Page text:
DISCLAIMER: The purpose of this post is NOT to discourage the use of the name “Jehovah.” The purpose is to dispel the notion put forth by the Watchtower Society that it is the ONLY name we are to use when referring to God. There is nothing wrong with using “Jehovah,” nor is it the only name we can use. That said…
The Watchtower Bible and Tract Society (WTBTS, OR WT for short) has spent years trumpeting that they alone use, quote, “The personal name of God.” But do they really?
Question–How many Jews, speaking Hebrew, about 4000 years ago, in the Middle East, used the sound we associate with the letter “J”?
Answer–”Yeah, I’d like to answer that. Uh, what?”
Now, I don’t claim to be a Hebrew scholar, but I have studied what many have had to say on this subject. That said, let’s take a look at the evolution of the name “JEHOVAH.”
For the sake of those of you who may be new to the Bible, whenever you see the word “LORD” in all capital letters in the Old Testament, that is how the translators render the Hebrew word יהוה (Reading right-to-left, the Hebrew characters Yod-Heh-Vav-Heh. Transliterated into our alphabet, literally, “YHVH”).
Now, keep in mind that the Hebrew alphabet has no vowels to speak of (any Hebrew scholars, feel free to correct me here). So the writer would insert dots (called “vowel points”) above, under, and/or inside the characters to indicate the proper pronunciation. And according to most Bible scholars who have studied biblical Hebrew, the correct pronunciation would be “YAW-vey.”
Next, we bring in the Hebrew word “Adonai,” which translates into “Lord.” Eventually, because of the dispersions the Jews suffered, the Hebrew language began to fade. Legend has it that about 200 years before christ, Hebrew scribes began adding the vowel points for “Adonai” to the Tetragrammaton, (Either out of reverence for God’s name, or out of superstition they would mispronounce it, depending on who you read), thus making it to read “YaHoVaH” when transliterated into English. English changes over the years, the “Y” becomes a “J”, the first “a” becomes an “e” and we now have “Jehovah.”
This is where things get tricky for the JW. According to OFFICIAL WTBTS MATERIAL [Emphasis mine],
“The first recorded use of this form dates from the thirteenth century C.E. Raymundus Martini, a Spanish monk of the Dominican Order, used it in his book “Pugeo Fidei” of the year 1270.” (from Jehovah’s Witnesses own book “Aid to Bible Understanding” p.884)
In other words, the WTBTS considers the “personal name of God” to be a name erroneously invented by a 13th Century Catholic Monk. Their excuse? [Emphasis mine]
Today many Hebrew scholars prefer Yahweh as the true pronunciation.
However, consistency favors Jehovah. In what way? The pronunciation Jehovah has been accepted in English for centuries.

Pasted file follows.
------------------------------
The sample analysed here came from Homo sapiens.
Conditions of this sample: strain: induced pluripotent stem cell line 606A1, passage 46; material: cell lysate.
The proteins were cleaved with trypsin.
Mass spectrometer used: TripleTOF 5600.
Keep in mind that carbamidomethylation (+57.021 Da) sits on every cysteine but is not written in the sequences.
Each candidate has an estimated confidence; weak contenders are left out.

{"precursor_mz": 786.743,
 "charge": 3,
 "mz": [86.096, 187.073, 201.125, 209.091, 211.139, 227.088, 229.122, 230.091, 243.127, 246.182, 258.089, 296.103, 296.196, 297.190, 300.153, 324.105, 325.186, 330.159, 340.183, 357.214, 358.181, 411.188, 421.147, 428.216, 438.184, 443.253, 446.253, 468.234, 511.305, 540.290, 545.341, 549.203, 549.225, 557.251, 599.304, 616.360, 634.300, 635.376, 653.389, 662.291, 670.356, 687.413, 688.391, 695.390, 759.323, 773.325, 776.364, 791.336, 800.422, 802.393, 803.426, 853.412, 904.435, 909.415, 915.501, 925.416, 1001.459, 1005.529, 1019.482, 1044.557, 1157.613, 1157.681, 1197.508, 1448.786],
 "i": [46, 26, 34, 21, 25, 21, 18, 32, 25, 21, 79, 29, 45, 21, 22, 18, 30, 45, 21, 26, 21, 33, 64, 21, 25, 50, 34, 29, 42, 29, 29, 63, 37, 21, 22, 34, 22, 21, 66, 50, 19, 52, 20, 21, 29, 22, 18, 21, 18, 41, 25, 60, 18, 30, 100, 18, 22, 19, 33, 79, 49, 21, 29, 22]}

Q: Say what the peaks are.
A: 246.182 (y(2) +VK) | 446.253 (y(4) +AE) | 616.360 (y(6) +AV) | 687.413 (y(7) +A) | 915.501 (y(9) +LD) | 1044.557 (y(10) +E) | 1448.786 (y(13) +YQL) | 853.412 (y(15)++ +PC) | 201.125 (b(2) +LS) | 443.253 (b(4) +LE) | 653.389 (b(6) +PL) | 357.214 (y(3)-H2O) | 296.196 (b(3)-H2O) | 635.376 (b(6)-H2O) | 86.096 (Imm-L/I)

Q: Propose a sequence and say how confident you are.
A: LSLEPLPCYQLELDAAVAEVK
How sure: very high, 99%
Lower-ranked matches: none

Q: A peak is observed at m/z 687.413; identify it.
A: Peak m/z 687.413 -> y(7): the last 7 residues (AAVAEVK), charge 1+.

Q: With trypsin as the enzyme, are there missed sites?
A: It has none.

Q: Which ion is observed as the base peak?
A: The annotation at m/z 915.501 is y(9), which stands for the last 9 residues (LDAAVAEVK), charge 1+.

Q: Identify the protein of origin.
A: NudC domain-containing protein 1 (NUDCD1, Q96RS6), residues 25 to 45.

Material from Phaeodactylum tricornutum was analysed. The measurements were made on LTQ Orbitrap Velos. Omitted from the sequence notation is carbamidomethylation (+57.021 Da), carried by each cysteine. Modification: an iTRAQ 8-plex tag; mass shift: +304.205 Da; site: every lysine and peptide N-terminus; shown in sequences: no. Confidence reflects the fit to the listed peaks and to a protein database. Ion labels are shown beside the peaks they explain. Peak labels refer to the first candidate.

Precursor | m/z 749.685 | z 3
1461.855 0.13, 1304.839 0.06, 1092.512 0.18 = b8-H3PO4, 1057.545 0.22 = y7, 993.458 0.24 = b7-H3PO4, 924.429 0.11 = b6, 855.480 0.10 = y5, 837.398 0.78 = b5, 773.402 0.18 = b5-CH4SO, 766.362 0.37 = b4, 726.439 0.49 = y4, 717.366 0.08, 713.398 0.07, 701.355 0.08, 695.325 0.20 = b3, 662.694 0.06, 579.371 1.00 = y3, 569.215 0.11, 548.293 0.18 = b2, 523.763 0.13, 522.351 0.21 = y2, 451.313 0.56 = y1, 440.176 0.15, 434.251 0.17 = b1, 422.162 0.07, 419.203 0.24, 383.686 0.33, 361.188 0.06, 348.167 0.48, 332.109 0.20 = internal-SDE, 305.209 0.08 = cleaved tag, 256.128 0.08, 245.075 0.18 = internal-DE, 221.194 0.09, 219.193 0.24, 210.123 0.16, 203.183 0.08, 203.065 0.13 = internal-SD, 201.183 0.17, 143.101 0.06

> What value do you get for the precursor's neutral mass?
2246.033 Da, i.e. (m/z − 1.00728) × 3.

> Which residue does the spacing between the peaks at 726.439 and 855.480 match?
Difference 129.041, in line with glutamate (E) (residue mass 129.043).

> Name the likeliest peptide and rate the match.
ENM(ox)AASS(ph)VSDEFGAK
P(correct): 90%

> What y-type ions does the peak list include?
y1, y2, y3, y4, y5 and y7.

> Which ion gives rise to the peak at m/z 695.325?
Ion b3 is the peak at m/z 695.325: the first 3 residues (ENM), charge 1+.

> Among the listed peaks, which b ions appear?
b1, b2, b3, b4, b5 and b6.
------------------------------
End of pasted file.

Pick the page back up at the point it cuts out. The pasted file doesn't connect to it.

Those who object to using this pronunciation should also object to the use of the accepted pronunciation Jeremiah and even Jesus. Jeremiah would need to be changed to Yir·meyah’ or Yir·meya’hu, the original Hebrew pronunciations, and Jesus would become Ye·shu’a` (Hebrew) or I·e·sous’ (Greek). Hence, many Bible students, including Jehovah’s Witnesses, feel that consistency favors the use of the already well-known English-language “Jehovah” and its equivalent in other languages.
Stop! Ummmm, wait a sec. We have to pronounce it “Jehovah” in English–but it has, quote, “its equivalent in other languages.” So, if you pronounce THE EQUIVALENT in other languages, you don’t have to pronounce it “Jehovah.” But if you speak English, you have to say “Jehovah.” What about Jews? How are they supposed to pronounce it? I’m confused.
OK, so help me out here. The WTBTS is trying to tell us that the proper pronunciation of, quote, “The personal name of God” DEPENDS ON ITS ACCEPTANCE IN THE ENGLISH LANGUAGE (Or its equivalent in other languages)??? So, basically, Moses, David, Solomon, Abraham–these men did not know how to properly pronounce this name because THEY DIDN’T SPEAK ENGLISH!!
Oh, then there’s this one, from the Watchtower magazine itself [Emphasis mine]:
“…down through the centuries, the correct pronunciation of the divine name in Hebrew has been lost. Hence, it is uncertain what vowels should be used to fill in the name.”(Watchtower, Feb.1, 1980).
There is also evidence from other sources that “YAW-vey” is closer to the true pronunciation. From Let Us Reason Ministries [Emphasis mine]:
THE UNIVERSAL JEWISH ENCYCLOPEDIA says “JEHOVAH is an erroneous pronunciation of the Tetragrammaton, a four lettered name of God, made up of the Hebrew letters Yod He Vav He. The word “JEHOVAH” therefore is a misreading for which there is no warrant and which makes no sense in Hebrew. The Hebrew letters point to a Yod Y…the more correct pronunciation is Yahweh or some form deriving from the same consonants. For example Yah is used in its shorter form in Ex.15:2 and 17:15, Isa.12:2 and Ps.118:14 .
The WTBTS is not sure what vowels should be used. They believe that the English rendering of YHVH is to be trusted over the rendering given by those who speak the language the Old Testament was written in. They say that we non-JW’s don’t use the real, quote, “personal name of God” when they themselves don’t even know what it is.